Feature: The magic of the Nürburgring

18-08-2018 16:47
by Nicolás Quarles van Ufford
Feature: The magic of the Nürburgring

The Nordschleife has a legendary reputation in the world od racing, but it’s not until you’re there (and do a lap) that you can fully appreciate what the 16-mile track is all about.

Much like Spa Francorchamps, the Nürburgring is located in the middle of a beautiful landscape. You spend half an hour heading towards the track, meandering through the beautiful region of Eifel in Germany, before you hear roaring engines from a distance. Suddenly, it’s there.

The circuit is in use almost 365 days a year. Most days, the circuit is open for the public to bring their own car and tear it up on the Nordschleife. On other days, car manufacturers rent the track to test new models, and many races like the DTM (and formerly the Formula 1) visit the track as well.

Today, the VLN took place, a six-hour endurance race which features 173 cars (!). The grid, which took about fifteen minutes to walk from front to back, featured everything from a Mercedes-AMG GT3 to an old-school Opel Manta. Some familiar faces were racing, including Sebastian Vettel’s younger brother Fabian, and the legendary Stefan Bellof (who held the Nürburgring track record for almost 40 years before Porsche broke it earlier this year) his son was also there.

The day before the race, during free practice, I was invited to sit in the passenger seat of the Toyota GT86 of the Pitlane team (seen in the picture above) and go along for a few laps.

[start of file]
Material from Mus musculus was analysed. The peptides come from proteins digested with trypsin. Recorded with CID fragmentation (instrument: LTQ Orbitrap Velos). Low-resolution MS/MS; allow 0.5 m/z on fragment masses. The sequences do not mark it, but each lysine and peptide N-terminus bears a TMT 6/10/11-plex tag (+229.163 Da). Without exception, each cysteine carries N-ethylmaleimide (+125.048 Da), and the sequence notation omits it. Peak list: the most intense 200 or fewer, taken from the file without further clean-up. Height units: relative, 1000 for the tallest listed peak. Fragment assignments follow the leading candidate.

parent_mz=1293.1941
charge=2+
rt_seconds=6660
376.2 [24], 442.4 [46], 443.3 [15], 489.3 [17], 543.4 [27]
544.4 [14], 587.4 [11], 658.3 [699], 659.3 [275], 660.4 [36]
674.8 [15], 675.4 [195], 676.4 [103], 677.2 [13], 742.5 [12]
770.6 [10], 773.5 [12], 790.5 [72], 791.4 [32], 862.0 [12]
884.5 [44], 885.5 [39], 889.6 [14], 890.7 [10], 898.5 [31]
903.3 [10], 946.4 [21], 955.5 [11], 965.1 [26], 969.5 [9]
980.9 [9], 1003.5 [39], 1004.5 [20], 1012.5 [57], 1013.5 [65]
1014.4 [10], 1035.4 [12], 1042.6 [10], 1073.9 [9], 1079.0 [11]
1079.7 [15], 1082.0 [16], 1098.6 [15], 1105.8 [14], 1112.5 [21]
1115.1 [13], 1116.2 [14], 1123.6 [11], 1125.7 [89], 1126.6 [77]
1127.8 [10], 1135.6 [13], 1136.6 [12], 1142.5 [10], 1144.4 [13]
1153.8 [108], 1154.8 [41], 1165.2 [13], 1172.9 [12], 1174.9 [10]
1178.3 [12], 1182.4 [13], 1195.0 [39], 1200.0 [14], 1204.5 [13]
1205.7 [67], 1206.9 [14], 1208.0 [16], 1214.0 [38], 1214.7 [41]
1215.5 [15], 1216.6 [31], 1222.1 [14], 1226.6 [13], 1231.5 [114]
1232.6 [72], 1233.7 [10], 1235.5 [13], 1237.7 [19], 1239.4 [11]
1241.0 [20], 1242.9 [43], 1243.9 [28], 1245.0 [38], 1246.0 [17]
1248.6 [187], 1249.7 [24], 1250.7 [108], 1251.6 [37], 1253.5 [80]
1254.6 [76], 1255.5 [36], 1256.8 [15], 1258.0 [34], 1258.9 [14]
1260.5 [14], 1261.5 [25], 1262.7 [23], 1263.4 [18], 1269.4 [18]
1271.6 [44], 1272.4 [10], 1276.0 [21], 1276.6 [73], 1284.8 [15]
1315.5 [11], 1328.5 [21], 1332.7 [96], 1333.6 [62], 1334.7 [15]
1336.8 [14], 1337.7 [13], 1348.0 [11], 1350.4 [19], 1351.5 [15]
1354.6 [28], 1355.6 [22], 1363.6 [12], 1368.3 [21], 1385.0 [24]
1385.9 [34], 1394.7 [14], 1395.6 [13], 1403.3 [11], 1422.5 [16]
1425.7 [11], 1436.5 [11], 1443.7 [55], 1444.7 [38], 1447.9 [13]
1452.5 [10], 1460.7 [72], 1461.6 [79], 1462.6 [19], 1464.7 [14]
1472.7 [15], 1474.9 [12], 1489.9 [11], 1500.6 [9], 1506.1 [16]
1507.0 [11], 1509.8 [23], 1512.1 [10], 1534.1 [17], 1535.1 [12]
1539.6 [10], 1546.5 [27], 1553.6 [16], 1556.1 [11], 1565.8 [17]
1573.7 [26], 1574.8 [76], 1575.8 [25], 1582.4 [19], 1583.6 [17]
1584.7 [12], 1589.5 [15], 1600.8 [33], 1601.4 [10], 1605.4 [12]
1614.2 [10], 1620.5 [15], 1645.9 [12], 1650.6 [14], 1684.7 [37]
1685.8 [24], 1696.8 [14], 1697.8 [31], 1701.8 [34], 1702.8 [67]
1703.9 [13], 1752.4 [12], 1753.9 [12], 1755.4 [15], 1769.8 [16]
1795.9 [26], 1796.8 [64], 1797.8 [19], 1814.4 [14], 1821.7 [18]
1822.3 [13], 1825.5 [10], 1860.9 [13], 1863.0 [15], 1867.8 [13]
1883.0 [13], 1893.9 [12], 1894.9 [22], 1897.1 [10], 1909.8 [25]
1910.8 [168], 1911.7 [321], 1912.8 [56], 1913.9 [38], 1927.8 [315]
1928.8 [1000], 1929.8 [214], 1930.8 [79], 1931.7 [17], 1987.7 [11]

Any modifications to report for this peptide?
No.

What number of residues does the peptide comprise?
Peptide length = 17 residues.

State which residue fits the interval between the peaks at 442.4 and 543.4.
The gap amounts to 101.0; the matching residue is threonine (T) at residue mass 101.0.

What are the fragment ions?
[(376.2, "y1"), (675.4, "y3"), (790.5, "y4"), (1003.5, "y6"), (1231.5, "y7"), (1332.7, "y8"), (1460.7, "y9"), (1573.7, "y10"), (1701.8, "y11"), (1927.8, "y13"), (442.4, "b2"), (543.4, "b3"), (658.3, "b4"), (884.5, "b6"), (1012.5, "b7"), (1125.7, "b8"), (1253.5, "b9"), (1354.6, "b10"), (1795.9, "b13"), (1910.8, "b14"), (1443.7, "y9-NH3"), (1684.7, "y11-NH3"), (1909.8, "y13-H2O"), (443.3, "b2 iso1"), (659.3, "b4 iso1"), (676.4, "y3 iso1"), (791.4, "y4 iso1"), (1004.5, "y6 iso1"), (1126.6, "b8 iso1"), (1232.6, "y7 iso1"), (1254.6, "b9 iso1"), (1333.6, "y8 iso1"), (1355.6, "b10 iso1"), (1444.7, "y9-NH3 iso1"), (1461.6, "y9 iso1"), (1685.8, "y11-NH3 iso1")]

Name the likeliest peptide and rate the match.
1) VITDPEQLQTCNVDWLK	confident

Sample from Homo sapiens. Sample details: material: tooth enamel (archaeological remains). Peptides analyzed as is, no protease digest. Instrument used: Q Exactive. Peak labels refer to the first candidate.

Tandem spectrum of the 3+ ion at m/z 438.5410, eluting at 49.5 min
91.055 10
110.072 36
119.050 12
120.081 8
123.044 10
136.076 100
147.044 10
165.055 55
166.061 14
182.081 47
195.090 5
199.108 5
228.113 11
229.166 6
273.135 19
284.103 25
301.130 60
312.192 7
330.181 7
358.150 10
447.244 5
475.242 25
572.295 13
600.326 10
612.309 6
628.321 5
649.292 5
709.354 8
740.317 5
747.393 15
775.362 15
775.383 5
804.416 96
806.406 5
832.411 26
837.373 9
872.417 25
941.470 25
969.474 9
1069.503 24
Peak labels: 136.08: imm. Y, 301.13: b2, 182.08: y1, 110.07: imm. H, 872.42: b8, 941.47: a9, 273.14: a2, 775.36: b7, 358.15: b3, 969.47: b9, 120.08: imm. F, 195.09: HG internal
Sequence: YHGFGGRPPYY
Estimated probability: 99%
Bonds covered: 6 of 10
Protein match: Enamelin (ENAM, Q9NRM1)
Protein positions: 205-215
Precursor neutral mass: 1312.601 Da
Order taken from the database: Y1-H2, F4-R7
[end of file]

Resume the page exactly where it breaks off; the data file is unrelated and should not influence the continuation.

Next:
The track is absolutely impossible to drive. The bumps, the constant traffic, the height difference: it always throws something your way. The famous Caroussel-corner, a hairpin left-hander which is tilted like in NASCAR, has a surface of concrete slabs underneath it. Your body doesn’t appreciate the bumping and G-forces that are going on at the same time, let me tell you.

Other parts of the track, including a downhill part where the car almost has all four wheels in the air and is immediately followed up by a tough uphill double right-hander, make you understand why so many accidents happen here. It also makes you understand how crazy F1-drivers must have been to drive here in the past.

The Nürburgring is a track like no other, both in terms of the track itself, as well as the culture surrounding it. It’s a place where race fans can gather, walk through the paddock on raceday, and geek out with the mechanics about the technical parts of the cars that are paraded there. It’s racing at its finest, at its craziest, and therefore, at its absolute best.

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